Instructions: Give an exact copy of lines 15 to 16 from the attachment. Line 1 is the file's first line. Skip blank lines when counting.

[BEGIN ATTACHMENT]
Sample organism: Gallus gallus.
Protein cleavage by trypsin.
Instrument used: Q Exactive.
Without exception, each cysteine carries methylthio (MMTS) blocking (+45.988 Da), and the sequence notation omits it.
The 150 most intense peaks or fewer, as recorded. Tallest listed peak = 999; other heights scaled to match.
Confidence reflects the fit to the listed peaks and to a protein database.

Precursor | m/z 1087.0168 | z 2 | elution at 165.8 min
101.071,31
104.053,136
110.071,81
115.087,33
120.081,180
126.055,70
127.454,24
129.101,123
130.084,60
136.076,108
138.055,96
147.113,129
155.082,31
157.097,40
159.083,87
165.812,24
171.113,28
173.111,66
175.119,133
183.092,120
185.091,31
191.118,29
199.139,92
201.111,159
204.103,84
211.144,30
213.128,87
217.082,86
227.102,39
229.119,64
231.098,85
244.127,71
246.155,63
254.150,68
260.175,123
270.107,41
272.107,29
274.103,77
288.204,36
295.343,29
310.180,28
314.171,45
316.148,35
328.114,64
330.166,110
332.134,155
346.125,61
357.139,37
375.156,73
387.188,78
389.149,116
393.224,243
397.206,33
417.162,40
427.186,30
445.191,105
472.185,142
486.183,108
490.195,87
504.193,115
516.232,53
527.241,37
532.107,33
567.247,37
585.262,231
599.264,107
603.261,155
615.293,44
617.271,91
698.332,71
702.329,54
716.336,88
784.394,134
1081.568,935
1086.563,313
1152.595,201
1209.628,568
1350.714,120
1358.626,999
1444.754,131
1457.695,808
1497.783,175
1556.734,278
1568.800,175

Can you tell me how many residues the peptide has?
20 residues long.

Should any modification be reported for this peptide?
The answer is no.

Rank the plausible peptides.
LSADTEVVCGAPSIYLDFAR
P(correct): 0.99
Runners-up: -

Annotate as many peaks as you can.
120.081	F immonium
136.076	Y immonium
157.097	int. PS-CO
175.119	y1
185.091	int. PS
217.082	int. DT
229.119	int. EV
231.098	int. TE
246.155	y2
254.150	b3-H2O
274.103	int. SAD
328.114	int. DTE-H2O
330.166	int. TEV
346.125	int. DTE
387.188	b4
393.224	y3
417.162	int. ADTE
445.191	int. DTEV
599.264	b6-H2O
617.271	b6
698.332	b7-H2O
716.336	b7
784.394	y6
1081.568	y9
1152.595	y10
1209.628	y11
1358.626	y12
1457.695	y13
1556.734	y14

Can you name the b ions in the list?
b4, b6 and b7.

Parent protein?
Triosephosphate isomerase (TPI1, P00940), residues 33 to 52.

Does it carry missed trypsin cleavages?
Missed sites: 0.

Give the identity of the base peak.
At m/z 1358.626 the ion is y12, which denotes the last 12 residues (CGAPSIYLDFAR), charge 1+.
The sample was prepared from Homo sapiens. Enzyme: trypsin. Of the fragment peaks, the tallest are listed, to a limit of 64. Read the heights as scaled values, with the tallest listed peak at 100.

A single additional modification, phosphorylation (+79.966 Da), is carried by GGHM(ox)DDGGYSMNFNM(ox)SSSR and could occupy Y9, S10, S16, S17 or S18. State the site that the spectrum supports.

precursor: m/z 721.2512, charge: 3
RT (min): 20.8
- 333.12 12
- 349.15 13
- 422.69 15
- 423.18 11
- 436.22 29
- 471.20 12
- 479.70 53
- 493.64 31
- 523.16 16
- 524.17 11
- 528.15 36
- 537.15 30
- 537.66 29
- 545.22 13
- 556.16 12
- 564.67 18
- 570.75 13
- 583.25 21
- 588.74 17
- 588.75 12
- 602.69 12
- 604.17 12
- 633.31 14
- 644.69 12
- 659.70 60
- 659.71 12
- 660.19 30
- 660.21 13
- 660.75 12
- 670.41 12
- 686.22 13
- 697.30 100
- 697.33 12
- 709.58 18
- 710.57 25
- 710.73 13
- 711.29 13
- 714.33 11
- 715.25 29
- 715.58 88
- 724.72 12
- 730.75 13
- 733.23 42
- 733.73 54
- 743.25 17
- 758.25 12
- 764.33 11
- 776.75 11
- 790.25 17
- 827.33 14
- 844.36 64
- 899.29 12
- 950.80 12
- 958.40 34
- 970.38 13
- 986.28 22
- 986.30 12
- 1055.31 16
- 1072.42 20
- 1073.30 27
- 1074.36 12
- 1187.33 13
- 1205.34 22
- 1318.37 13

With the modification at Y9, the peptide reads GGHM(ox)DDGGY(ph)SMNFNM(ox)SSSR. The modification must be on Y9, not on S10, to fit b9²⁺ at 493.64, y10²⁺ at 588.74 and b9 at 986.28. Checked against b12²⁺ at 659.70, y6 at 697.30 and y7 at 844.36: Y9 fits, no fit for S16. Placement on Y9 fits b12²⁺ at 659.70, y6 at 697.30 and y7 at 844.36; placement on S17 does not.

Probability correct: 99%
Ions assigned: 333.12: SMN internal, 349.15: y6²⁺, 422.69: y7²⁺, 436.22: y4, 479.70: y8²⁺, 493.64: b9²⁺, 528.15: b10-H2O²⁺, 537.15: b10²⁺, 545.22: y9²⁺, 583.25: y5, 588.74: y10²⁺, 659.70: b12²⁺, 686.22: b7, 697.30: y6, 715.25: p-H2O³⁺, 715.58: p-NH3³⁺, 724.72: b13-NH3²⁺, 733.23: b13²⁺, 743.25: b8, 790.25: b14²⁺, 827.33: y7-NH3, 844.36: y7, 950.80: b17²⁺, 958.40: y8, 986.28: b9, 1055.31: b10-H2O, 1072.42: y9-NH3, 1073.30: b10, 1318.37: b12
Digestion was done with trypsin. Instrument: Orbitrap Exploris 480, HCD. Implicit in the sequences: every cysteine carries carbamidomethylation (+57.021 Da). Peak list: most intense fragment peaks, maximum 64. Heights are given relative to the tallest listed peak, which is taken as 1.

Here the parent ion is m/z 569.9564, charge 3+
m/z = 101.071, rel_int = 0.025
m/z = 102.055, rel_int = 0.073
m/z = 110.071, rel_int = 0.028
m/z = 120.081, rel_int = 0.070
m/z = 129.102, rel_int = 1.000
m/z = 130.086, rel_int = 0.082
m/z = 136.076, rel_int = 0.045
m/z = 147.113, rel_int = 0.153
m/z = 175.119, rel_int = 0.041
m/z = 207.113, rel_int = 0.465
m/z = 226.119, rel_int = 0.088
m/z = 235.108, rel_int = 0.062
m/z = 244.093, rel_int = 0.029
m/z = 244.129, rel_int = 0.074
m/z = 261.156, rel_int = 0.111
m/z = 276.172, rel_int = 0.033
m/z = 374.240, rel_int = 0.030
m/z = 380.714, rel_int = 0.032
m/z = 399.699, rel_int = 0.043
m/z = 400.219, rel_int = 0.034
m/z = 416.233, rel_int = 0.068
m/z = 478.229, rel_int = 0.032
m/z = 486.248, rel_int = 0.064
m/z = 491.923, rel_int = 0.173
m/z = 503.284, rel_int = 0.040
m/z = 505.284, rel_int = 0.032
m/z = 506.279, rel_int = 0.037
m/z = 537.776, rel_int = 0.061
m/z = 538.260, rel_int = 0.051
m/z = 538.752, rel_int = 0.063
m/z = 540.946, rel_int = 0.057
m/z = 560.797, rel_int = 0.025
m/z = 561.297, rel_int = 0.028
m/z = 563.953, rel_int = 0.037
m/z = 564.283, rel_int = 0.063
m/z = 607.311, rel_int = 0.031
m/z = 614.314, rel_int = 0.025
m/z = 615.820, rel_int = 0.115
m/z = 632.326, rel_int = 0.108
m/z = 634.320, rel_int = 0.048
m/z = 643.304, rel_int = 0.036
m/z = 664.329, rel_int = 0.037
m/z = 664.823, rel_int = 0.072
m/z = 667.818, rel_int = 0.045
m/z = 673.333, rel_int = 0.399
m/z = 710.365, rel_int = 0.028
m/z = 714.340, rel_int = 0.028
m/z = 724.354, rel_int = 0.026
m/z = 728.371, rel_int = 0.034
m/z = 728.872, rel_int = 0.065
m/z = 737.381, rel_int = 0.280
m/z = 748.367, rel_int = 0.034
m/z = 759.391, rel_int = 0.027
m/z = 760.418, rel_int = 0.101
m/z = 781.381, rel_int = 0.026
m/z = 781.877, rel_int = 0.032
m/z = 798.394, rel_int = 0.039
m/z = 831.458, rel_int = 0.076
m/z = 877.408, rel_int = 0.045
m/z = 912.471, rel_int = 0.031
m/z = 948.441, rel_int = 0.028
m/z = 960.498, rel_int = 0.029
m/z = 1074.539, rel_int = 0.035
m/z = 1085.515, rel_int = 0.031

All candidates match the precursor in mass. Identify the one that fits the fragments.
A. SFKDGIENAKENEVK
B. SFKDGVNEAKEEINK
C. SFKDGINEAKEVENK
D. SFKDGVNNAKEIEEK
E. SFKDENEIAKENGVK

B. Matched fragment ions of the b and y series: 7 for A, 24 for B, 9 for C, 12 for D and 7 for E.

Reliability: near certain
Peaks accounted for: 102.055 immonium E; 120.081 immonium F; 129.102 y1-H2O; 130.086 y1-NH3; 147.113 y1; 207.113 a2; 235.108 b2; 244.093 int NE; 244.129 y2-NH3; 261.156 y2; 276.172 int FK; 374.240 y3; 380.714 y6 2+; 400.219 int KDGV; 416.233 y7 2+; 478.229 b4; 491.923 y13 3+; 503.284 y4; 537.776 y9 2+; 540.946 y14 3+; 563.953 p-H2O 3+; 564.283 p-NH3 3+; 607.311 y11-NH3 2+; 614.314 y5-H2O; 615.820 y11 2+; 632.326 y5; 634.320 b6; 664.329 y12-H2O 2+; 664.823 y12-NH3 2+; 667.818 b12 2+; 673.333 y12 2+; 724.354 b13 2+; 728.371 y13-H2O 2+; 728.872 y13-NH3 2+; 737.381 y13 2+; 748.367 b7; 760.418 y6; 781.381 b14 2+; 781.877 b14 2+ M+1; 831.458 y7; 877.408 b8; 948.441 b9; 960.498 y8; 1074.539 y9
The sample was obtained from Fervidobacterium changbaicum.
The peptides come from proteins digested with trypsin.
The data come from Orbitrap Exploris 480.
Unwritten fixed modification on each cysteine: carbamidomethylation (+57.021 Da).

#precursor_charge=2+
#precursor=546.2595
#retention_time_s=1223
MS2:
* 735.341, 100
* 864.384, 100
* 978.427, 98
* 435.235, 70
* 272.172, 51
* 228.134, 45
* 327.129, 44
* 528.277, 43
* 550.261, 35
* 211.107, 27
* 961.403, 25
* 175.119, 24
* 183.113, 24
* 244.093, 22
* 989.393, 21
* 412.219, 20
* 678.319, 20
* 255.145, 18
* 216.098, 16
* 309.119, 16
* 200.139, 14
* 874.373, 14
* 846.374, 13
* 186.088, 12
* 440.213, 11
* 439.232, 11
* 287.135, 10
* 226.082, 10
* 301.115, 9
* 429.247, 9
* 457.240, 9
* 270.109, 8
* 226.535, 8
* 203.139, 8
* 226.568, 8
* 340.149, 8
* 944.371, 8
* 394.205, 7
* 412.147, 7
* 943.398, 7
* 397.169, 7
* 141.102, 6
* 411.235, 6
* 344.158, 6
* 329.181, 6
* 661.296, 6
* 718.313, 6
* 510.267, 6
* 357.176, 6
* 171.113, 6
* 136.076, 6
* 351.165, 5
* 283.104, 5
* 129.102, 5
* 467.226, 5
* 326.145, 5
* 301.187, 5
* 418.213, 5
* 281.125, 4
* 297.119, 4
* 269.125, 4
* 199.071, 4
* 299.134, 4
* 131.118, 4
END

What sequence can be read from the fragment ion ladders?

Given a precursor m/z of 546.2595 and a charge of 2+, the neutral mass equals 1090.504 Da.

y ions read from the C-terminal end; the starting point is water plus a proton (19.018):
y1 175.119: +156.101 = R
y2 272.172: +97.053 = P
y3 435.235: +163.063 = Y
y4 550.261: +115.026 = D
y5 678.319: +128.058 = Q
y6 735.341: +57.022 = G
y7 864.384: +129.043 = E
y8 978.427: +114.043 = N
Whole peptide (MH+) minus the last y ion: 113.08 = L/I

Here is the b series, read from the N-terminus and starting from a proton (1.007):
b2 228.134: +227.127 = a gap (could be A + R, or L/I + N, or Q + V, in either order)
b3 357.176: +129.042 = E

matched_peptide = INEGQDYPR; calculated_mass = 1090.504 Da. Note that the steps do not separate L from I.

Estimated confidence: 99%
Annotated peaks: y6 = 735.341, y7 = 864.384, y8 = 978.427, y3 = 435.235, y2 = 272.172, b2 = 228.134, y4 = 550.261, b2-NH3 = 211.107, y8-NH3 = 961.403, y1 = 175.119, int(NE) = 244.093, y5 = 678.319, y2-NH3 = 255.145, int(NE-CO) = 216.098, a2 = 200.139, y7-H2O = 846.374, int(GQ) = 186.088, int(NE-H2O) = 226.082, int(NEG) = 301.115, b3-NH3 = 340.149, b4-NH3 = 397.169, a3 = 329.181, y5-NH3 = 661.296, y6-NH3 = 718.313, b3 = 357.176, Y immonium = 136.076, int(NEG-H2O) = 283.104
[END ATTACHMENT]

129.101,123
130.084,60